[nSLUG] classroom PC setup - looking for your thoughts
George N. White III
gnwiii at gmail.com
Tue Jan 19 14:17:57 AST 2010
On Tue, Jan 19, 2010 at 1:16 PM, Pat Gagnon <patgagnon at gmail.com> wrote:
> Hello group, I’m hoping someone has already done this and can point me in
> the right direction.
> What I’m trying to do is setup PCs and laptops in the school where I
> volunteer so that they are back to original configuration after reboot.
People have done things like that using unionfs, with a read-only lowest
layer fs and writable overlay, e.g.,
> I know I can use software such as Deepfreeze and Microsoft SteadyState for
> Windows but the twist is that I want to offer a dual boot environment with
> Ubuntu (or maybe Edubuntu) and have the same reboot back to original config
> in the Linux environment. Anyone know of a Linux equivalent to the
> Microsoft base software? Prefer something with a GUI but not necessary.
Wubi boots linux from an image file stored in the Windows partition, so in
principle, windows tools would restore the original image, but you would need
to determine exactly when and how the restore is done, as the boot loader
goes directly to the linux image without much chance for windows to get
> I want to give the kids as much freedom as possible on the workstations so
> they can really learn the OS’ and not always be restricted in what they can
> do (ie install/delete/modify anything within the sandbox). Since the
> machine will be back to original state after a reboot, for the most part I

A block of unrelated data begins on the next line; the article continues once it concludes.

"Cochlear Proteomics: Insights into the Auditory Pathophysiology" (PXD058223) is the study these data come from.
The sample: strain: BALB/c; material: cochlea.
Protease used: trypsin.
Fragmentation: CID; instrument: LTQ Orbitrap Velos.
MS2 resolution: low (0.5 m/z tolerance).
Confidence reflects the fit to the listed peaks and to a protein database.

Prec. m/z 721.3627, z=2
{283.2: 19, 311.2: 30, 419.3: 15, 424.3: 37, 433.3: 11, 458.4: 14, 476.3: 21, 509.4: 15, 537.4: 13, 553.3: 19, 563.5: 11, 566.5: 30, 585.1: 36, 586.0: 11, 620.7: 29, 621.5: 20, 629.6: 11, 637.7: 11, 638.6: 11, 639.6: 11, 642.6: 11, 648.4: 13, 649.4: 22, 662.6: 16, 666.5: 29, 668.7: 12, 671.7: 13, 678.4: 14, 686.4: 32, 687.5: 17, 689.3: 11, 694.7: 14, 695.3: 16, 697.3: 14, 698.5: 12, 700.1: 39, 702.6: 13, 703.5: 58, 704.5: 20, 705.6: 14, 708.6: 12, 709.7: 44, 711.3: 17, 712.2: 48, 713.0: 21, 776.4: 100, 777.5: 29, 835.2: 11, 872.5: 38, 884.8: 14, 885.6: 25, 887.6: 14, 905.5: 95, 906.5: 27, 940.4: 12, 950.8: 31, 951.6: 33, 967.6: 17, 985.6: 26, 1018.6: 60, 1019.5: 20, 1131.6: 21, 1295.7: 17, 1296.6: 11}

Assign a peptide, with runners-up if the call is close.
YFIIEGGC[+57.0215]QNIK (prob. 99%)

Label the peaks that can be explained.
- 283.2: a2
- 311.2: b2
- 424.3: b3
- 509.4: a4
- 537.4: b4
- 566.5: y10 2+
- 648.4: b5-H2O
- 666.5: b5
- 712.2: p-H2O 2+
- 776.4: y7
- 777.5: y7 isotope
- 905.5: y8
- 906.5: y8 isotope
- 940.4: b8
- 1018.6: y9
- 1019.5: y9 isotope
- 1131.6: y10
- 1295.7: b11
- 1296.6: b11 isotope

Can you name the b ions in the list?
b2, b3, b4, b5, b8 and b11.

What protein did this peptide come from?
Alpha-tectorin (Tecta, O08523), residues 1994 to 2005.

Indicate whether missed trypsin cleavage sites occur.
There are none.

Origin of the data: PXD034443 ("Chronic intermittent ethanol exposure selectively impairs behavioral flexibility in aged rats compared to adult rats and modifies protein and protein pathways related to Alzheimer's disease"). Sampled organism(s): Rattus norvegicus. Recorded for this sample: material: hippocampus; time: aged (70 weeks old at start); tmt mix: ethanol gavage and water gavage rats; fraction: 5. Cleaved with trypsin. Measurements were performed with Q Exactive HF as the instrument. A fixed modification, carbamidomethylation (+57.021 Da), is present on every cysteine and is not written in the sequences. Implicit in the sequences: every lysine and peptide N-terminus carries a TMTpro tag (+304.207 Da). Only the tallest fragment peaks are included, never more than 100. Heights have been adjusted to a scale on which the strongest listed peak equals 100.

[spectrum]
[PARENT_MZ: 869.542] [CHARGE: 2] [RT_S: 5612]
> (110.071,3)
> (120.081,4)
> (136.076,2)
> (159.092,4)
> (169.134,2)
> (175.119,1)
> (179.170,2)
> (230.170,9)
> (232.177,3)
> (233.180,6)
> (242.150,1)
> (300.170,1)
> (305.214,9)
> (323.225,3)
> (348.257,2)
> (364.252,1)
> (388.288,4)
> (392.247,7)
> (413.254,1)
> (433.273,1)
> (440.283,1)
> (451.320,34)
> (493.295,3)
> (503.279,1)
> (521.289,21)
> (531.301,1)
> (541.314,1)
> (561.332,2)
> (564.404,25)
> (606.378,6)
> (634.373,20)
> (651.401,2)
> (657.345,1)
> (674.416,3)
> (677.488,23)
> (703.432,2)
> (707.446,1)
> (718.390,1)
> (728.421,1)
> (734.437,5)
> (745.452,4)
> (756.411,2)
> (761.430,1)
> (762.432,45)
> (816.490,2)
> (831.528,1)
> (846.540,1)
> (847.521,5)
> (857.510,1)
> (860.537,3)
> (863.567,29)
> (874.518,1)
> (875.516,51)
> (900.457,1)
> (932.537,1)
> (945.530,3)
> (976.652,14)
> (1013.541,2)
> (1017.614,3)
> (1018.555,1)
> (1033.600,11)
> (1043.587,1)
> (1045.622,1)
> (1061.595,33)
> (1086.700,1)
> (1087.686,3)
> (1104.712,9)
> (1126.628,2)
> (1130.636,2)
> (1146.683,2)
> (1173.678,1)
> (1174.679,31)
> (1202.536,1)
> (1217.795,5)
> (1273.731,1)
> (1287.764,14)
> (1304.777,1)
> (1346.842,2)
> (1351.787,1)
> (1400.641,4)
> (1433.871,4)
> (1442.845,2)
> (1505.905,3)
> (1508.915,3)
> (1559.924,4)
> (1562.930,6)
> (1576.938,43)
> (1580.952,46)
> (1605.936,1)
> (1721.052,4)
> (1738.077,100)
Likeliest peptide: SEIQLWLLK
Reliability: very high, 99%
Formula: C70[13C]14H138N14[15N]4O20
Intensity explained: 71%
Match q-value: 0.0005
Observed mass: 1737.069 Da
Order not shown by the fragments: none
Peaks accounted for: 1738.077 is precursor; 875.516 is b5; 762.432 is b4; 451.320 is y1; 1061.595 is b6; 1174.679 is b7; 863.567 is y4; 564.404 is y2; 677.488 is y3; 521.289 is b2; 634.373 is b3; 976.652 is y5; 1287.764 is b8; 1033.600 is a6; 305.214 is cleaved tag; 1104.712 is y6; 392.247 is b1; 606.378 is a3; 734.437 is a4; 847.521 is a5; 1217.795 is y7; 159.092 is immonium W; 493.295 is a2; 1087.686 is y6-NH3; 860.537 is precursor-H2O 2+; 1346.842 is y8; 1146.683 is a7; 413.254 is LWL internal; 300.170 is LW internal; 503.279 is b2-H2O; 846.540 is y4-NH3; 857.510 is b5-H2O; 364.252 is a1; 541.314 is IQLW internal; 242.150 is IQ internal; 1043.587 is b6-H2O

> don’t care what they do. They store files on a network server but I still
> want to provide a partition for both OS’ in case network connectivity is not
> available or an issue (especially the laptops). These 2 partitions, or
> maybe just one FAT/FAT32/NTFS for both???, will not be wiped on reboot.
> In case this matters for software choices: There are 3 accounts used on all
> machines which dictate server file access. The file server is a Linux
> server running a software RAID1 drive array.
> Any help on where I start reading up on this type of setup would be much
It takes a lot of care to get the initial frozen images right, and
they will need
What is the hardware? With P4 level machines that have .5G RAM and 30-40G
disks, dual boot makes sense, but those are well past the "best before
last year's Core 2 Duo, 2G RAM, 160 G disk, you should find that running
linux in VM's gives very adequate performance for students.
We run courses once or twice a year at locations around the globe. Some of
the key apps are linux/macosx only, but with few exceptions the students only
know windows and must produce presentations/reports and use data which
they often bring in MS eXcel format. Some learned to use OpenOffice
and stay in linux (and could mount the win partition to get data), but others
spent a lot of time waiting for reboots.
Last Feb. we used dual boot. The student systems came with Windows, so
for each machine Ubuntu linux install was used to put linux on a separate
partition by an IT staff person. Last October, again starting machines that
had Windows installed, we used VMware Player and a linux VM. The students
were provided with DVD's containing the player and a zip archive with the VM,
and did the install themselves. This meant students saw reduced performance,
but much less IT setup effort was needed. Student machines take a beating, so
you can expect a fair amount of hardware maintenance work. Faster machines
may not make much difference to the students -- the real benefit is that IT can
do a reinstall quickly and reduce the downtime, number of spares, or hours
students are without machines.
I've played around with 32-bit and 64-bit linux VM's running under VMware,
KVM, and VirtualBox. You can only run 32-bit linux in a VM hosted on 32-bit
windows. With a 64-bit linux dual-core host all the options can give close to
"native" performance for either 64 or 32bit guests. I think the same is true
for Windows hosts.
George N. White III <aa056 at chebucto.ns.ca>
Head of St. Margarets Bay, Nova Scotia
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